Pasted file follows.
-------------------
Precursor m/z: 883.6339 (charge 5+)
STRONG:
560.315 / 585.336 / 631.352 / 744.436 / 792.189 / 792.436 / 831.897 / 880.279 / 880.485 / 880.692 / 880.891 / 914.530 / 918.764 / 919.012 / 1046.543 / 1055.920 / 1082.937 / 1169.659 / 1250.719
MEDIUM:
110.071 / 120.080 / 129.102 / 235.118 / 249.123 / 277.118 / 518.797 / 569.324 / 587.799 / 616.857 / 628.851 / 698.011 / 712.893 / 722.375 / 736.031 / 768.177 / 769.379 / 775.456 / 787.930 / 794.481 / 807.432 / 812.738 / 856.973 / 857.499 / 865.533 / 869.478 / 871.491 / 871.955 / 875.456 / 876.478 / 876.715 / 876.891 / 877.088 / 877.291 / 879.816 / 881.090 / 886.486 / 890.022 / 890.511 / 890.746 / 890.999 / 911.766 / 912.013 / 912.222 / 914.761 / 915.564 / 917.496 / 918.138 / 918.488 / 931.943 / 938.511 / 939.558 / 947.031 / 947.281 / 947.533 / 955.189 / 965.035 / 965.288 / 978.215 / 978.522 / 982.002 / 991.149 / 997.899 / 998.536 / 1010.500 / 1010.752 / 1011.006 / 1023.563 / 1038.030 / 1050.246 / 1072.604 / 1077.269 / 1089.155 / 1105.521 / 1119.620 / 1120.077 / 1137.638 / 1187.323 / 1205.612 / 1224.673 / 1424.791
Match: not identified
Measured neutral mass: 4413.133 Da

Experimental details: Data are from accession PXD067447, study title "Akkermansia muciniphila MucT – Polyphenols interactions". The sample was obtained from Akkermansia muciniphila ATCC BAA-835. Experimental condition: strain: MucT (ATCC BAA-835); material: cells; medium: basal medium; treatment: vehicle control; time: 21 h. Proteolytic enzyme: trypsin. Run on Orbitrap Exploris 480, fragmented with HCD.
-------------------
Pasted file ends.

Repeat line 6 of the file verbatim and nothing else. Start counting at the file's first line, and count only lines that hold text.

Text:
Match: not identified